What if we go back another decade? Did you read any good magazines in the 1980s? Most of those probably had advertising disguised as regular news stories as well.
In 1986, studies estimated that advertorials accounted for about $113 million in revenue (about $236 million, adjusted for inflation) for the magazine industry. Advertorials made up about 5 percent of Time magazine's revenue and 8 percent of Field and Stream's revenue in the mid-1980s, while other titles were dependent on advertorials for as much as 14 percent of their total ad revenues.
These figures may seem relatively modest, but remember that this was back when subscription accounted for much more of the total revenue pie.
Lawson's article explains that advertorials have never gone away since their introduction in the latter half of the 19th century, but their popularity does seem to ebb and flow with the economy. And her piece points to the rise of the public relations industry in the early 20th century as a major turning point for publishers. Public relations firms helped their clients write advertorials, of course, but more importantly, these firms developed relationships with reporters who needed to fill column inches with more and more stuff.
"It is safer to hire a press agent who stands between the group and the newspapers," Walter Lippmann writes in his classic 1922 book Public Opinion. "Having hired him, the temptation to exploit his strategic position is very great."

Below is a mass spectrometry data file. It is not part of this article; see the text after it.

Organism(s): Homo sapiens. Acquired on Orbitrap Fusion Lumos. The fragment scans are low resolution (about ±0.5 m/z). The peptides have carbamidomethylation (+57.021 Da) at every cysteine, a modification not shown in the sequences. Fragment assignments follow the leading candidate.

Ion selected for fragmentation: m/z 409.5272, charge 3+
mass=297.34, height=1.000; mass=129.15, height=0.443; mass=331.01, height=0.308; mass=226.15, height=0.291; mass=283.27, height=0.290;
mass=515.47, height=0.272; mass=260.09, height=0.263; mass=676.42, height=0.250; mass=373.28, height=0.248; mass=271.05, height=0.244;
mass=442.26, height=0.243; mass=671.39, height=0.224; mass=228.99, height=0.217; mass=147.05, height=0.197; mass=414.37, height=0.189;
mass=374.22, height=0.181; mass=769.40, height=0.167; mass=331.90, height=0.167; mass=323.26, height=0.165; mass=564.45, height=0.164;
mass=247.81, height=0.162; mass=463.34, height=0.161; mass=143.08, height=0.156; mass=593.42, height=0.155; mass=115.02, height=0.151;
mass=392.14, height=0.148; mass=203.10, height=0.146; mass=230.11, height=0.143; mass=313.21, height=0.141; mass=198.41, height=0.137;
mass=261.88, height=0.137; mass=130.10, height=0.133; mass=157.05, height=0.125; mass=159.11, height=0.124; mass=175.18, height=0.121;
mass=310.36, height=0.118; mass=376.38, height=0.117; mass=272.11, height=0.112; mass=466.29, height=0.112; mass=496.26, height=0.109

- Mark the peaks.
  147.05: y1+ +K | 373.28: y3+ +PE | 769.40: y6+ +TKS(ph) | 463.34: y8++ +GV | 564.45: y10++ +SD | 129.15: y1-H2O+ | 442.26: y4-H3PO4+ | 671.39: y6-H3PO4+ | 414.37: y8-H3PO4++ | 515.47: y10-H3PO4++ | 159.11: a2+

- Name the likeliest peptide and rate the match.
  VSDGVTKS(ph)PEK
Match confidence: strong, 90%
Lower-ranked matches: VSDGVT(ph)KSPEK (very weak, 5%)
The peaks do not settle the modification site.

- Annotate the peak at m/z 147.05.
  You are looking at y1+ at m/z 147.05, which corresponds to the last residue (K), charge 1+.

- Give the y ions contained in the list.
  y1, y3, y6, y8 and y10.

Why pay for a straight ad or even an advertorial, when you could convince a reporter to write about your company or product for free? Today, the PR industry calls this " earned media," and it's an important and calculated component of every company and organization's media plan, whether they're selling a political idea or a new gadget.
[Full disclosure: I've never written an advertorial, but I did work for a "non-traditional" marketing firm after college before I was lucky enough to make blogging my full time job. We did stuff like this.]
John Oliver picks on Buzzfeed's native advertising as particularly egregious. Well, thankfully we have sites that parody Buzzfeed like The Onion's Clickhole, right?
But even Clickhole has sponsored posts. Like "Which blade of grass are you?" presented by Jack Link's beef jerky, and "6 Heads You Never Realized Are Also On Mount Rushmore," also presented by Jack Link's beef jerky. If you're a regular reader of Clickhole you may have started to notice a pattern.